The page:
There were questions about computing the formula of area ratio in my previous post which I featured on “Data Science Central” and linkedin.com. My reply turned out to be long, so I posted it here.

I will create simulated data X and Y. Data X will be a vector of normally distributed random numbers with mean 0 and deviation 1, and data Y will be a combination of two normal distributions, one with mean -2 and deviation 0.7, and another with mean 1.5 and deviation 0.4. Let us consider a pair of density curves for X and Y. Here is my R code for this.

```
X=rnorm(10000)
Y=c(rnorm(5000, mean=-2, sd=0.7), rnorm(5000, mean=1.5, sd=0.4))
dX=density(X, from=min(X,Y), to=max(X,Y), n=1000)
dY=density(Y, from=min(X,Y), to=max(X,Y), n=1000)
par(mar = c(2,2,2,2))
plot(dX, col="orange",
main="X density curve is orange and Y density curve is blue", cex.main=1, xlab="", ylim=c(0,0.43))
lines(dY, col=4)
```

Each curve is a smoothed out histogram.

```
par(mfrow = c(1, 2), mar = c(2,2,2,2))
hist(X, freq=F, col=7, ylim=c(0,0.43), cex.main=1)
lines(dX, col="orange")
hist(Y, freq=F, col=rgb(0,0.77,0.8,1/4), cex.main=1,
ylim=c(0,0.43))
lines(dY, col="blue")
```

Now areas under density curves over a given interval can be estimated by summation of corresponding histogram rectangles on this interval. For example we can consider area under Y density curve on interval from -2 to 1, and find the corresponding (blue) rectangles.

```
par(mar = c(2,2,2,2))
hist(Y, freq=F, col=c(rep(0,6),rep(rgb(0,0.77,0.8,1/4), 6)),
ylim=c(0,0.43), breaks=20)
lines(dY, col="blue")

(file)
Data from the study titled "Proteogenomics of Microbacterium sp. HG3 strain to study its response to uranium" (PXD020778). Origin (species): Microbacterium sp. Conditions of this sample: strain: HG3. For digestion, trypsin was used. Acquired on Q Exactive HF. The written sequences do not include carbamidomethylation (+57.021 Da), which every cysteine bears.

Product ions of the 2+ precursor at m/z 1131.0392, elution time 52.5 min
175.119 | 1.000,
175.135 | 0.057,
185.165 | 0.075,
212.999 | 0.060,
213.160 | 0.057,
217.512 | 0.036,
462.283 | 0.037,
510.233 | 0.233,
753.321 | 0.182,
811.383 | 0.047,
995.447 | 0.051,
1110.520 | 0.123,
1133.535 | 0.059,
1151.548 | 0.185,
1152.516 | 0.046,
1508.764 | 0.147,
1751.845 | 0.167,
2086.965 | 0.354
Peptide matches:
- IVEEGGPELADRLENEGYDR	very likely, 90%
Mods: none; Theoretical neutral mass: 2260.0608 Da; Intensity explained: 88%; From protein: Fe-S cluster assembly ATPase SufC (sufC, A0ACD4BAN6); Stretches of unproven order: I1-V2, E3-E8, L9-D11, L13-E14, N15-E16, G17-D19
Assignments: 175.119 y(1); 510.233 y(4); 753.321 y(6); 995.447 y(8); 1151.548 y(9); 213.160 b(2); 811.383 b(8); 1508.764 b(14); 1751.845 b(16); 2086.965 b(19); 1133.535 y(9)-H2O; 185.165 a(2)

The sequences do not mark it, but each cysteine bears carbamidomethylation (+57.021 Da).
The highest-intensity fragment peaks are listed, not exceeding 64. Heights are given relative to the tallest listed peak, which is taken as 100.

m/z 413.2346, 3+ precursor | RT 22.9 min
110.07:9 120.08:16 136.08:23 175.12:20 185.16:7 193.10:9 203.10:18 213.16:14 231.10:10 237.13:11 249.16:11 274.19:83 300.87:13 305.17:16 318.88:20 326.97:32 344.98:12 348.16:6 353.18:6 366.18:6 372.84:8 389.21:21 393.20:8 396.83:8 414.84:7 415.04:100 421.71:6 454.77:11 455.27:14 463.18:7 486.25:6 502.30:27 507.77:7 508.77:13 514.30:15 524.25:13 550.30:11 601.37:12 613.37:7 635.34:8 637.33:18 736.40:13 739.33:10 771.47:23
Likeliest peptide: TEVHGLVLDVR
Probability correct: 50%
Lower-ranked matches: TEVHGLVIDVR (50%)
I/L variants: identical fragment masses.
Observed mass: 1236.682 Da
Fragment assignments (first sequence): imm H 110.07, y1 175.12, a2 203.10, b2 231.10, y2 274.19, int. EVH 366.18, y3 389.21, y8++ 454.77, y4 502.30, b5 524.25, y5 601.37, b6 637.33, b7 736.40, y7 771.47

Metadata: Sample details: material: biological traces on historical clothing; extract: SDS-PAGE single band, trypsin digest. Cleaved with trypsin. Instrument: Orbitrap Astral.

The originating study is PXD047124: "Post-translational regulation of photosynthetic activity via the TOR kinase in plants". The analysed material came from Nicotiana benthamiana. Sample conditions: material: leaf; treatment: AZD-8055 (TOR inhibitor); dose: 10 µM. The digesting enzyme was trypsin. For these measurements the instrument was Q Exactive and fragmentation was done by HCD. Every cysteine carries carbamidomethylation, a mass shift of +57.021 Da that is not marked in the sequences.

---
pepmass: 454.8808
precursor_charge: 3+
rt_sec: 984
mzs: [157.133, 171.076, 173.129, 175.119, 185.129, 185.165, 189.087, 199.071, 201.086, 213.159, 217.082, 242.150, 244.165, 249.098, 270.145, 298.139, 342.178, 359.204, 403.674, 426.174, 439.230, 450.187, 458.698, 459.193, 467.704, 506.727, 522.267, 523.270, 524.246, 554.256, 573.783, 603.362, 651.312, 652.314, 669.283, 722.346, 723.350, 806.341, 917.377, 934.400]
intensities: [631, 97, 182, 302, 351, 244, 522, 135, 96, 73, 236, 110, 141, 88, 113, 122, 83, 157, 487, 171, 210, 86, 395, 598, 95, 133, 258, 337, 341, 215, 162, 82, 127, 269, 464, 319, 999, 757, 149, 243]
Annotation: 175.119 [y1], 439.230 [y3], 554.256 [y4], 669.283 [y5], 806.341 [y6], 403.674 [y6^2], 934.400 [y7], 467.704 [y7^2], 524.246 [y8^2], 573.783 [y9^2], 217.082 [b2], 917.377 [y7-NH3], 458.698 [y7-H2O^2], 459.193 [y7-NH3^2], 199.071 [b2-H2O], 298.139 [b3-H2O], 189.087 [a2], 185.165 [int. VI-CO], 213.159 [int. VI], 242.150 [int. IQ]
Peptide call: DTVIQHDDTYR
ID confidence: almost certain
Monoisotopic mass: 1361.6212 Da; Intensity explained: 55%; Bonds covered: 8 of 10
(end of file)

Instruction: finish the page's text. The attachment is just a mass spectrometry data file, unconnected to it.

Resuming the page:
```

If our histogram bins are sufficiently narrow and the number of data is still not small, then we will have a very close estimate.

We can use the same method for calculating areas between curves. We need to make sure that the histogram bins are identical. Let us combine the density curves and histograms on one picture:

```
par(mar = c(2,2,2,2))
hist(X, freq=F, col=7, breaks=50, ylim=c(0,.6),
main="Histograms and density curves",
xlab="")
lines(dX, col="orange")
hist(Y, freq=F, col=rgb(0,0.77,0.8,1/4), breaks=50, add=T)
lines(dY, col="blue")
```

So to find the areas between the curves we can use sum of yellow and blue rectangles.

Going back to the formula which I used: \[ \frac{\textrm{an area between two density curves}}{\textrm{an area under one of the curves}} > 0.75 \] Note that here is a ratio on the left, and we can cancel if here is a common multiplier on the top and on the bottom. An area of a rectangle is a product of its height and base width. All our rectangles have the same base width, hence it is enough to compute only sums of their heights in both cases.

And at the end the computations of areas under curves, using the computed densities:

```
d1=sum(abs(dX$y-dY$y))/sum(dX$y)
d2=sum(abs(dX$y-dY$y))/sum(dY$y)
d1
```

`## [1] 1.153001`

`d2`

`## [1] 1.153068`

`abs(d1-d2)`

`## [1] 6.681302e-05`

As we see our computational accuracy here appears below 0.005.

### Conclusion

We need to check out if the method actually captures differences in data distributions which are crucial for random forests algorithm. What is essential for this is that an area under a complete (ideal) density curve must be 1, signifying the whole amount of data. Therefore the curves cannot have a similar shape and lie one above another. If they have a similar shape, they should almost agree. It is like a water mattress: since its volume is constant, then pressing down in one place makes other places go up. We cannot have anything like the picture below:

```
par(mar = c(2,2,2,2))
plot(x=dY$x, y=2*dY$y, col="orange", type="l",
main="Not realistic density curves", cex.main=1,
xlab="", ylab="")
lines(dY, col="blue")
```